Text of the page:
It can be overwhelming trying to figure out what to include in your board report. Whether you’re working for a large not-for-profit with a formal board or a small business where the board meeting happens around the kitchen table, providing good, useful reports is essential to the success of the enterprise.
Sometimes, it can also feel like a challenge to compile your report if your board is made up of a mix of people. After all, the members may be from a variety of different sectors and they all want to see something specific from your board report. It doesn’t have to be a challenge preparing a board report.
At the end of the day you can’t include everything in your board report and you aren’t meant to either.
But, before we get into the three things to include in your report, there are two tips to keep in mind while collating your board report.
- Focus on the Highlights
- Summarise for easy reading
Board Report Highlights
A board report isn’t meant to cover every detail of how your organisation has progressed. Instead, it is designed to give a summary of the past year, quarter or month. These highlights must give your governing body just enough information to make decisions and to guide it in its next steps. As conclusions will be made based on the information you provide, it is vital that you give your board the right stuff to read.
Keep the Board Report Concise
The board members reading your report are busy and passionate people. Your board members will have chosen to be on the board because they care about what your organisation stands for and the difference that it makes in the world. As passionate people, board members will often be on multiple boards and committees. This means, they might not have time to read long reports before a meeting.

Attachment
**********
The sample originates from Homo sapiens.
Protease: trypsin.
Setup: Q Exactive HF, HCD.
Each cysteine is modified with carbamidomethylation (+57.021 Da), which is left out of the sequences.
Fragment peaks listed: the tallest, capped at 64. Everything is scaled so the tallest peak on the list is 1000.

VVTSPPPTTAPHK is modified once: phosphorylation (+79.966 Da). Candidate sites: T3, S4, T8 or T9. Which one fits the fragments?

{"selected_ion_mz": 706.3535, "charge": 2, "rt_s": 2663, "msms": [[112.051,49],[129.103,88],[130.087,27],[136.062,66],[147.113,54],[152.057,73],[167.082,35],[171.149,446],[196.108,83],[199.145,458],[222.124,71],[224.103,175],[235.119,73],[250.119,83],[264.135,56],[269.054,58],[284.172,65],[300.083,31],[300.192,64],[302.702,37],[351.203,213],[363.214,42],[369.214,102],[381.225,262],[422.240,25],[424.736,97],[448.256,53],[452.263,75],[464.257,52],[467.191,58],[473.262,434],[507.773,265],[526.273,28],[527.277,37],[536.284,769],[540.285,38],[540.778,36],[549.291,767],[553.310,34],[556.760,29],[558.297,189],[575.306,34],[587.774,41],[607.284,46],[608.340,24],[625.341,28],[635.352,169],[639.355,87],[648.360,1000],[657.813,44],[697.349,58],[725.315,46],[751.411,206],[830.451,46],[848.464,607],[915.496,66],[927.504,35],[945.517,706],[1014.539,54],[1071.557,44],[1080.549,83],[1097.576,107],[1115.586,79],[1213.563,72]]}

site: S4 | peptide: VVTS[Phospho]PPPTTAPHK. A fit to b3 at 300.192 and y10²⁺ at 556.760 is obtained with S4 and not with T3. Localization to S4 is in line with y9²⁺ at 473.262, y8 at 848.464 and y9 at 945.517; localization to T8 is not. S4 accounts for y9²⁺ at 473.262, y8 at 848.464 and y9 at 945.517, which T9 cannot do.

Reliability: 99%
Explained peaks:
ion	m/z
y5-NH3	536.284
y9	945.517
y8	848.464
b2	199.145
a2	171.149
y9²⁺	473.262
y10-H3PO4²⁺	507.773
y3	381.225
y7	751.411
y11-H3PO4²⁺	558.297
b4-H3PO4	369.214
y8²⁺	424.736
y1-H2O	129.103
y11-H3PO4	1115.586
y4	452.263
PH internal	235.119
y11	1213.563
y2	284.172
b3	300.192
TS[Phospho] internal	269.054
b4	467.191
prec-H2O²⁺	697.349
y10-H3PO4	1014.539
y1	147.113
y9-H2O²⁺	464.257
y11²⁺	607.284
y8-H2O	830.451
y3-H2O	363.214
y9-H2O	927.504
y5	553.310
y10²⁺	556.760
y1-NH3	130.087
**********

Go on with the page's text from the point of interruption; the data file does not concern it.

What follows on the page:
Sometimes a board member may just get to reading it a few minutes before the meeting starts!
Keep in mind that your board needs something that they can scan quickly. The more visual the better. If you have visual content in your report then they can glance at it during the meeting while you present it, giving you their full attention.
What to Include in Your Board Report
So, to keep it very simple, there are three key insights that you must include in your board report. If you have these included, then you have given your board an overview that includes just the right amount of information for them to use. Any additional information that you cover will be a bonus.
The board needs to manage and direct the strategy of the organisation and these 3 reports will help with that.
- Actual to Budget
- Cashflow Forecast Chart
- Business Unit Summary
1. Actuals to Budget
Your board needs to know how your organisation is going compared to the budget set at the beginning of the year.
Are things going better or worse than expected? Are goals being met?
Calxa has many reports to suit this task and each organisation will choose a different one. Some people like to focus on just one month or just the month and year-to-date figures. Others like to include a comparison to the previous year as well. However, the Unspent Budget report templates work well for many not-for-profit boards. You can show progress for the month and year-to-date and also against the full year budget.
Budget Comparison at a Glance
Board members can see at a glance how the organisation is progressing in comparison to the budget. Most importantly, the approved budget at the beginning of the year. Furthermore, they can also see what is left for the rest of the year and if there is enough money for what is planned to come.
Tracking Grant Funding
The Unspent Budget report is also critical in tracking grant funding. The bulk funding from the grant is budgeted across the funding period in the report. Then each month it is easy to compare it to the actual spent and gives a picture of any over/under spending. Boards don’t need to oversee every grant that the organisation receives but sometimes there are some that are so big, relative to the size of the organisation, that it’s absolutely critical that the board has some oversight.